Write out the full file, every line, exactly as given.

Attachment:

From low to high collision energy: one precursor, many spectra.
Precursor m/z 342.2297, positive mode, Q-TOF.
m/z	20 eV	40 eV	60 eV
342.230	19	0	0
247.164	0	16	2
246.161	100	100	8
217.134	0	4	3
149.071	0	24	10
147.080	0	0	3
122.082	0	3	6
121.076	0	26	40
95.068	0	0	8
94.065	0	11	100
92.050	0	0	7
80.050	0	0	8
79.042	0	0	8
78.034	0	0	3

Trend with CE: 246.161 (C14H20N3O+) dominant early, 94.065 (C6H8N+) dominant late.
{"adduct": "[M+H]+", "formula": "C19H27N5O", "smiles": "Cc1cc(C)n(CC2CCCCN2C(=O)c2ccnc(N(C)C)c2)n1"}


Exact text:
From low to high collision energy: one precursor, many spectra.
Precursor m/z 342.2297, positive mode, Q-TOF.
m/z	20 eV	40 eV	60 eV
342.230	19	0	0
247.164	0	16	2
246.161	100	100	8
217.134	0	4	3
149.071	0	24	10
147.080	0	0	3
122.082	0	3	6
121.076	0	26	40
95.068	0	0	8
94.065	0	11	100
92.050	0	0	7
80.050	0	0	8
79.042	0	0	8
78.034	0	0	3

Trend with CE: 246.161 (C14H20N3O+) dominant early, 94.065 (C6H8N+) dominant late.
{"adduct": "[M+H]+", "formula": "C19H27N5O", "smiles": "Cc1cc(C)n(CC2CCCCN2C(=O)c2ccnc(N(C)C)c2)n1"}